Main meanings of Brazil in English

: Brazil1Brazil2

Brazil1

Pronunciation /brəˈzɪl/

Translate Brazil into Spanish

proper noun

  • The largest country in South America; population 207,900,000 (estimated 2015); official language, Portuguese; capital, Brasilia.

    Portuguese name Brasil

Brazil is the fifth-largest country in the world. Previously inhabited largely by Tupi and Guarani peoples, Brazil was colonized by the Portuguese, who imported large numbers of slaves from West Africa to work on sugar plantations. The country was proclaimed an independent empire in 1822, becoming a republic after the overthrow of the monarchy in 1889

Main meanings of Brazil in English

: Brazil1Brazil2

Brazil2

Pronunciation /brəˈzɪl/

Translate Brazil into Spanish

noun

  • 1

    (also Brazil nut)
    A large three-sided nut with an edible kernel, several of which develop inside a large woody capsule borne by a South American forest tree.

    The tree is Bertholletia excelsa, family Lecythidaceae

    ‘Other foods to stay clear of are tree nuts (such as almonds, cashews, Brazils, hazelnuts and walnuts), sesame seeds, fish, shellfish, eggs and dairy produce.’
    • ‘Nut and raisin mixes (homemade with unsalted cashews, hazelnuts, Brazils, pecans and a few chocolate chips to make it more exciting) are filling snacks.’
    • ‘Almonds, walnuts, cashews and Brazils are widely used in many foods.’
    • ‘Almonds, Brazils and peanuts are good for helping to build or maintain muscle mass and help protect against glaucoma, diabetes and high blood pressure.’
    • ‘Unroasted nuts such as almonds, cashews, pecans, Brazil nuts, hazelnuts and walnuts make an ideal snack food for would-be slimmers keen to get cracking.’
    • ‘Tree nuts include walnuts, pecans, almonds, Brazil nuts, cashews, pine nuts, pistachios, and more.’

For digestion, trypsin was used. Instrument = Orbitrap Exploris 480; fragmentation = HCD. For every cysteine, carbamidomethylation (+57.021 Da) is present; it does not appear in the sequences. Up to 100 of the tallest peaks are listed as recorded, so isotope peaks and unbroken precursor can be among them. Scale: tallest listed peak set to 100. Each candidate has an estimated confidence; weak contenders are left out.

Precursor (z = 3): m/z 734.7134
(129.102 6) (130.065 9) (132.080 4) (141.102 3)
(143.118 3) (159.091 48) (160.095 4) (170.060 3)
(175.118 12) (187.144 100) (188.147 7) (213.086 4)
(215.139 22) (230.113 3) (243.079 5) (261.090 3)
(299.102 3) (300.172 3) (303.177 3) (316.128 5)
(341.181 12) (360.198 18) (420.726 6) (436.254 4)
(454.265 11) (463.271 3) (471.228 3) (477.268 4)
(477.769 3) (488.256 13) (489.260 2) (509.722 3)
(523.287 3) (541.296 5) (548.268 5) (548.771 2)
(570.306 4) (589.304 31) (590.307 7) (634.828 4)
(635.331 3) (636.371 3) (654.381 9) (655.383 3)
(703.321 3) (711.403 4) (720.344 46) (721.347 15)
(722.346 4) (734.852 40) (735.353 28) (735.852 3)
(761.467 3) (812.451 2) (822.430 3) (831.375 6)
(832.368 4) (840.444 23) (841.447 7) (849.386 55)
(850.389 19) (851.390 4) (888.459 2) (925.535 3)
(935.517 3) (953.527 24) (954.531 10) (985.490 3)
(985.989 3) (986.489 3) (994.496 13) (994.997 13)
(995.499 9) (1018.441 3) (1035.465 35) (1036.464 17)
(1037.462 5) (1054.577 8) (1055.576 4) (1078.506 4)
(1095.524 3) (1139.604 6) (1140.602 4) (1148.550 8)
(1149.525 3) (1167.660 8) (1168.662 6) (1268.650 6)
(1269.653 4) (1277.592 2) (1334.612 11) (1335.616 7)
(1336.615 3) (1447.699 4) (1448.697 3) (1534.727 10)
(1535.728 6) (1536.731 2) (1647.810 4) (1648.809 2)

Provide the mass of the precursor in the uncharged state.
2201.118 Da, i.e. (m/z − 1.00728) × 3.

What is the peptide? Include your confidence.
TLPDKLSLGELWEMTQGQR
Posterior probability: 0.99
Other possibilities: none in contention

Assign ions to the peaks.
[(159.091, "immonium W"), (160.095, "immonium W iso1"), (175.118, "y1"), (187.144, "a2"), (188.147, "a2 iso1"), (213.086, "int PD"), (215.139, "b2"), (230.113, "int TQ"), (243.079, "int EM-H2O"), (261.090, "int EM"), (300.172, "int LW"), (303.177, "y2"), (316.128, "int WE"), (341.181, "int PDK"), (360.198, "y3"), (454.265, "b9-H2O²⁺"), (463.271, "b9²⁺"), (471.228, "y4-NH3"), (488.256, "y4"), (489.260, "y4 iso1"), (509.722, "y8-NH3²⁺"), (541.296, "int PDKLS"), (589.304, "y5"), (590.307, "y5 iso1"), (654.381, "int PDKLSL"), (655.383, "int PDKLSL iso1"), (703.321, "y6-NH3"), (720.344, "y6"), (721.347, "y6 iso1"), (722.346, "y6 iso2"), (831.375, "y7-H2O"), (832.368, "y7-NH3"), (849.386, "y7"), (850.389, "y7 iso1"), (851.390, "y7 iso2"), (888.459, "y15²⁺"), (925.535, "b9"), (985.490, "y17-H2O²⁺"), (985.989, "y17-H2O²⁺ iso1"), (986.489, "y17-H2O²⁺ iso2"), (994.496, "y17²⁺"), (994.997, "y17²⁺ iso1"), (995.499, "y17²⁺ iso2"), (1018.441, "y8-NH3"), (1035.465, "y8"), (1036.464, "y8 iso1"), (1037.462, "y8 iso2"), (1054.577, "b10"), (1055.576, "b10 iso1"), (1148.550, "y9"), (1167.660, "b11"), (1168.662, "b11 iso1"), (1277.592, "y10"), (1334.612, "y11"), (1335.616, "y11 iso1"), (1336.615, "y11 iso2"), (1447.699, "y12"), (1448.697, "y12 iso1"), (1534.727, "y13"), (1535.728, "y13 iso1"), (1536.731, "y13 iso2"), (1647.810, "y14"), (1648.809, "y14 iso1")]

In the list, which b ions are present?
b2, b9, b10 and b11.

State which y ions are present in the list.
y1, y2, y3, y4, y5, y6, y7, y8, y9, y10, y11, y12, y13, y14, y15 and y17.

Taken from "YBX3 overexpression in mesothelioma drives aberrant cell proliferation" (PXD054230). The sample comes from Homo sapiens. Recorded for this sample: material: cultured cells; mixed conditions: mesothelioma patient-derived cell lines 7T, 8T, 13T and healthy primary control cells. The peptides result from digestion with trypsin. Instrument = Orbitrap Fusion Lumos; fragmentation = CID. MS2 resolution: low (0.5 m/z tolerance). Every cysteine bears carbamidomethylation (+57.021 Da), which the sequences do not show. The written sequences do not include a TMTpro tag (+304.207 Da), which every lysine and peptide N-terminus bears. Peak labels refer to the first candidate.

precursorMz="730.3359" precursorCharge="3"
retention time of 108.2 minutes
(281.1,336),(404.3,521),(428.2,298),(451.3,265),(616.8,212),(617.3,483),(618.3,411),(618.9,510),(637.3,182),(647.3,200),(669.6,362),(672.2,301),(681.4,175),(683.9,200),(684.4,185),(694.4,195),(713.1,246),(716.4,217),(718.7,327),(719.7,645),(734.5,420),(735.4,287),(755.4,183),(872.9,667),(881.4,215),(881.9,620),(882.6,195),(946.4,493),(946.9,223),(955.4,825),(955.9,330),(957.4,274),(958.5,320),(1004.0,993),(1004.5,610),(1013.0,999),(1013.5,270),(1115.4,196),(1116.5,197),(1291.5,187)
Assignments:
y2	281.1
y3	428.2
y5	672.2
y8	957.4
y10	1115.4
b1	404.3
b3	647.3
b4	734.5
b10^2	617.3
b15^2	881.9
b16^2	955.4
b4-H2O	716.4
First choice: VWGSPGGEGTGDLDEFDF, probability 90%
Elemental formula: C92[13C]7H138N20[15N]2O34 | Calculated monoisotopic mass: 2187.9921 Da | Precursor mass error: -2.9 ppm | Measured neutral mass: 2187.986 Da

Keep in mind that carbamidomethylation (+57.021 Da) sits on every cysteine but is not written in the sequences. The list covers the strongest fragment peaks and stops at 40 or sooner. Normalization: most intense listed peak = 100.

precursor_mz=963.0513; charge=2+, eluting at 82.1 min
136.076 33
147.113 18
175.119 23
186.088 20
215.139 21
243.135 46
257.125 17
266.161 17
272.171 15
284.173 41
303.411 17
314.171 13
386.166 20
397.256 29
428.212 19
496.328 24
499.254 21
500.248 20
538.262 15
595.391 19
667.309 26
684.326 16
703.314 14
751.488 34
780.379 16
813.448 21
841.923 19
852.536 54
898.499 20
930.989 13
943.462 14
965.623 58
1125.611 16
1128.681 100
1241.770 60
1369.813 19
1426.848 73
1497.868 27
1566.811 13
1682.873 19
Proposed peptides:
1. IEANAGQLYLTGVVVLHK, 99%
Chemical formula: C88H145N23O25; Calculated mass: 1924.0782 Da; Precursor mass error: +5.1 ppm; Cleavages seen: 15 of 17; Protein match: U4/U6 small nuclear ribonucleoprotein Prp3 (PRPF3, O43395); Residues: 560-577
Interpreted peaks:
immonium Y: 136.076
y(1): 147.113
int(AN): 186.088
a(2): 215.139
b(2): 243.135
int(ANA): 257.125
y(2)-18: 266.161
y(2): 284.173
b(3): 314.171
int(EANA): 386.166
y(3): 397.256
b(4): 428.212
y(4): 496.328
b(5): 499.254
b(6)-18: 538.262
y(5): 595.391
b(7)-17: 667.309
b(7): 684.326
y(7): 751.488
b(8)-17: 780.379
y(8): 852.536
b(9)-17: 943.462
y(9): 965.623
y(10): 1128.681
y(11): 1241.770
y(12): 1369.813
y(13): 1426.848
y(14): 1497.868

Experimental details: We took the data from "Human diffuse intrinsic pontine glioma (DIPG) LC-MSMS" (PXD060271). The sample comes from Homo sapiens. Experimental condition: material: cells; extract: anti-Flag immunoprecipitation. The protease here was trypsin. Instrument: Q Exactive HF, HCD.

• ‘Switch almonds with Brazil nuts, cashews, hazelnuts, pecans, pumpkin seeds, or sunflower seeds.’
    • ‘I take no offense at spending money for walnuts, cashews, Brazil nuts and the like, but the pecans tick me off.’
    • ‘I like all kinds of nuts - walnuts, Brazil nuts and almonds.’
    • ‘For this time I had walnuts from France, Brazil nuts from the UK (originally from Bolivia, the package says), pistachios and hazelnuts from Italy, and almonds from Spain.’
    • ‘Its flavour has been likened to a cross between a Brazil nut and a macadamia nut.’
    • ‘So, Hartvig recommends consuming immune system boosters such as grapefruit, curly kale, avocado, Brazil nuts, echinacea and shiitake mushroom.’
    • ‘Many natural- and gourmet-food markets also carry almond, macadamia, Brazil nut, pistachio, cashew, pumpkin seed, hazelnut and sunflower seed butters.’
    • ‘Mango and Thai basil salad with star anise, red chili, and Brazil nuts offers as much exotic sunniness as one bowl can contain.’
    • ‘Actually, only parts of it weren't, since it's got a long list of ingredients: lettuce, quail eggs, hearts of palm, xuxu, mango slices, green onions, shrimp, Brazil nuts and cashews.’
    • ‘To serve, arrange the red fingerling bananas, blackberries, raspberries, dehydrated mangoes, and Brazil nuts on a large plate.’
    • ‘Some foods to consider include almonds, avocados, blackstrap molasses, Brazil nuts, dried figs, flounder, peanuts and wheat germ.’
    • ‘Particularly good sources of selenium include cereals and other grains, Brazil nuts, seafood, poultry, mushrooms and asparagus.’
    • ‘Try dried apricots and almonds, dried mangoes and Brazil nuts, and dried figs and walnuts.’
    • ‘What are now rich forest areas for harvesting Brazil nuts might wane into an impoverished old age unless harvesters change their ways, warns a large international group of scientists.’
  • 2

    (also Brazil wood)
    mass noun Hard red timber from which dye may be obtained.

    The timber is obtained from several tropical trees of the genus Caesalpinia, family Leguminosae

    ‘Many were impossible for Huguette to do by herself, such as the engraving of a cross in rock-hard Brazil wood or the levitation of crosses and relics by invisible means.’
    • ‘Brazil wood is great to reduce sugar in the blood and remove gallstones from the kidneys.’

Origin

Middle English (in Brazil (sense 2)): from medieval Latin brasilium. The South American country Brazil (see Brazil) takes its name from the wood.